Flood-hit communities offered share of £100m government funding to bolster defences

Communities across England which have suffered the “miserable” devastation of repeated flooding in recent years are to be offered a share of a fresh £100m ringfenced government funding pot announced today to help better protect their properties.

The £100m Frequently Flooded Allowance is aimed at improving access to public funding for communities where 10 or more properties have flooded twice or more in the last decade, in a bid to help both accelerate existing flood defense projects and delivery new ones, according to Defra .

The Department for the Environment, Food and Rural Affairs (Defra) said it expected around 80 schemes – which are often smaller areas with more complex flood schemes – to receive support through the funding pot over the next four years.

Many of the successful bidders for funding, who will be announced later this year, are likely to be located in smaller areas requiring more complex flood schemes, and that community-wide defences are not always visible, Defra explained.

“Flooding is a miserable experience, especially for people who suffer its impacts time and again, and I feel we have a moral imperative to help,” said Environment Secretary George Eustice. “Our new Frequently Flooded Allowance will boost schemes in areas which are repeatedly hit and reduce the risk of flooding in the future. This new allowance will provide extra support for these areas and forms part of our major £5.2bn effort to build around 2,000 flood schemes by 2027 and level-up defenses across the country.”

The £100m allowance program forms part of the government’s broader investment in flood and coastal defences, which it has promised will total £5.2bn between 2021 and 2027 in order to provide around 2,000 flood defences.

It follows growing concern about the impacts of volatile and extreme weather in the UK, with record high temperatures above 40C having been recorded over a heatwave lasting several days earlier last week, while Environment Agency and business figures are meeting tomorrow to decide on the optimal response to dealing with scarce rainfall this summer.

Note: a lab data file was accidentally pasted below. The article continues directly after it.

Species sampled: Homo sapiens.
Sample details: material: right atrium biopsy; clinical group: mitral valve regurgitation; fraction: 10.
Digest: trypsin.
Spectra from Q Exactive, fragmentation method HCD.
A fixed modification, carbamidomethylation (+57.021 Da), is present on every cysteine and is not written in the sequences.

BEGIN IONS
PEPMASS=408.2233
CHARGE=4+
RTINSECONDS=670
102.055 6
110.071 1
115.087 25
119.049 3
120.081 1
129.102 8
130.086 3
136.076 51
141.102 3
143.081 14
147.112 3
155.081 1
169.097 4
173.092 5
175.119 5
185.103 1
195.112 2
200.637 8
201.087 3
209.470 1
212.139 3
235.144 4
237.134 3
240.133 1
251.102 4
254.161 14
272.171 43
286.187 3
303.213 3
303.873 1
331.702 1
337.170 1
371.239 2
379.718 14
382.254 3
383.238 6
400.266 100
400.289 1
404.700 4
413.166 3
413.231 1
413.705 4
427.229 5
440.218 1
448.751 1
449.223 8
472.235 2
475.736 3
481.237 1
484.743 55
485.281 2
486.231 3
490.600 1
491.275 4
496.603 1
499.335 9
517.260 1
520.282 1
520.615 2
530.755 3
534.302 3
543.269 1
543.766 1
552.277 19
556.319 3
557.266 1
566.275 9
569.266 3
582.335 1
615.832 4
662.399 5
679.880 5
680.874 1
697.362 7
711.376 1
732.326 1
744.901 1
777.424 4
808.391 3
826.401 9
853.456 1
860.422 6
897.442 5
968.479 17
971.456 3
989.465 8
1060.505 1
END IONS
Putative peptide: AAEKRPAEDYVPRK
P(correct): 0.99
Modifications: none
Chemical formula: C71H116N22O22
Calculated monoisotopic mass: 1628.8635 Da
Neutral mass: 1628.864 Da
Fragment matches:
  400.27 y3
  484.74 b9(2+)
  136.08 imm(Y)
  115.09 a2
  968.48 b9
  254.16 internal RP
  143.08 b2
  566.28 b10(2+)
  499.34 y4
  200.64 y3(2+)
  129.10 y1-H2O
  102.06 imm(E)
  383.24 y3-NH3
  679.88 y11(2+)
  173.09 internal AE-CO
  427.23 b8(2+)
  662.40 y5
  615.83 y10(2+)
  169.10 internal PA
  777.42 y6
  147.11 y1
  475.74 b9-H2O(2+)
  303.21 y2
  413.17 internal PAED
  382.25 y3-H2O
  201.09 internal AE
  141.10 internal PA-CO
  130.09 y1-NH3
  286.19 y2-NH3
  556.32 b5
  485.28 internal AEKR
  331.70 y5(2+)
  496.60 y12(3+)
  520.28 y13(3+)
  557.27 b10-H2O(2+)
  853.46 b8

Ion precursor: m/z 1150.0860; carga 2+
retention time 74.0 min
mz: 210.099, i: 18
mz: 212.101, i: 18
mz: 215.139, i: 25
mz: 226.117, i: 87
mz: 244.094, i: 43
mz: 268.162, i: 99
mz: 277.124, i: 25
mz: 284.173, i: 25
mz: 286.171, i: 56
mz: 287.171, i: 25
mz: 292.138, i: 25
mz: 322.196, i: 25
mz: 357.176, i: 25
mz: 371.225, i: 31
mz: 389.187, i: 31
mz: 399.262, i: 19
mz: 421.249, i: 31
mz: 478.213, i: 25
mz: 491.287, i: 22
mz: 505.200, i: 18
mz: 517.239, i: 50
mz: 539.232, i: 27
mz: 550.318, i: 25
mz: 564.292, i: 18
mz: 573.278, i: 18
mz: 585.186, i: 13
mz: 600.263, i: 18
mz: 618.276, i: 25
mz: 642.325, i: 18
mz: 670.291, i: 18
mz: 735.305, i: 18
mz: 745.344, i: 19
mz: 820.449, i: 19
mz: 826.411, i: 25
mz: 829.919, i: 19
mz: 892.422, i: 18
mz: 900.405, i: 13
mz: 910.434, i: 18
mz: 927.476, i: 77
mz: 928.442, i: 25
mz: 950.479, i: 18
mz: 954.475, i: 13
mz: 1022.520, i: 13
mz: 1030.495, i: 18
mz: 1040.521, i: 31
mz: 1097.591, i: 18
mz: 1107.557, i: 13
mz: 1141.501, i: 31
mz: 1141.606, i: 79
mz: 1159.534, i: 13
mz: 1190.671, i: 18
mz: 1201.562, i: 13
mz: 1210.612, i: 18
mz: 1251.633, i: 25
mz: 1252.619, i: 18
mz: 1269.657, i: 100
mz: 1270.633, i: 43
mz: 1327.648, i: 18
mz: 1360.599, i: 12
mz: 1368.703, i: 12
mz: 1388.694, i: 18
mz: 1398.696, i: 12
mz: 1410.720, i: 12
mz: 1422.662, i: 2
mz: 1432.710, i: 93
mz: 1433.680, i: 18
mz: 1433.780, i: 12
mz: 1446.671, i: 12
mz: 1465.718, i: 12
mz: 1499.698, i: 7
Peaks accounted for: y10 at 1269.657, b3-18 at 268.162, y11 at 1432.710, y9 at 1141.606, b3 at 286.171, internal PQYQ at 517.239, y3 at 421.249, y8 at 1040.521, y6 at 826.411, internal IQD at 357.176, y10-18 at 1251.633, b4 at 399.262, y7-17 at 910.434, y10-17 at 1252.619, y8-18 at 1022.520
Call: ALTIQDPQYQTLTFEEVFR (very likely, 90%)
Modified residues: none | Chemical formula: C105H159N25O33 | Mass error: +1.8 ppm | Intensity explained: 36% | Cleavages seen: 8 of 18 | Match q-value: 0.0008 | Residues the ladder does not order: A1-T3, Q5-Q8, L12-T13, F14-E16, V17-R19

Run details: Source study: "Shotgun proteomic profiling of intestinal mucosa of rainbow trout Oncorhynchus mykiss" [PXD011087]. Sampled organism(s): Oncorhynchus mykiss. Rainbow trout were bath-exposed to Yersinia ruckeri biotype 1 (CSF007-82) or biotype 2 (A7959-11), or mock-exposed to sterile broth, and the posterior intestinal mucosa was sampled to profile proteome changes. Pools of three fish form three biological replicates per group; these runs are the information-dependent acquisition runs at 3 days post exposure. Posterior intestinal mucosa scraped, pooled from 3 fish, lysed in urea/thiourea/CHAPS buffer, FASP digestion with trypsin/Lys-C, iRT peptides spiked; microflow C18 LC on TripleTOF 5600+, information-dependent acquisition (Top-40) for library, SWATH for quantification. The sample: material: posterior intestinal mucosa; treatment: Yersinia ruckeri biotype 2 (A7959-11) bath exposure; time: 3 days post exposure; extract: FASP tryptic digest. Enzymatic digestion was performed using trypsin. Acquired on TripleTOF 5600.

That stands in stark contrast to the situation last summer, when flash flooding wrought disruption and devastation to homes, businesses and transport infrastructure. Scientists have made clear that such incidents of extreme weather are made a lot more likely by climate change.

Sir James Bevan, chief executive of the Environment Agency, warned that the impacts of climate change “are becoming all too familiar both at home and around the world”.

“While we cannot prevent all flooding, this allowance will help better protect homes and businesses at risk from repeated incidents,” he said of the new £100m funding announcement. “The Environment Agency has a successful track record in delivering flood and coastal defense schemes across the country, having better protected more than 314,000 homes from flooding since 2015.”

The government claims its flood defences protected around 50,000 properties from flooding from Storms Dudley, Eunice, and Franklin. The funding for the latest £100m funding pot has been provided via the government’s total £5.2bn investment in flood defences and coastal erosion.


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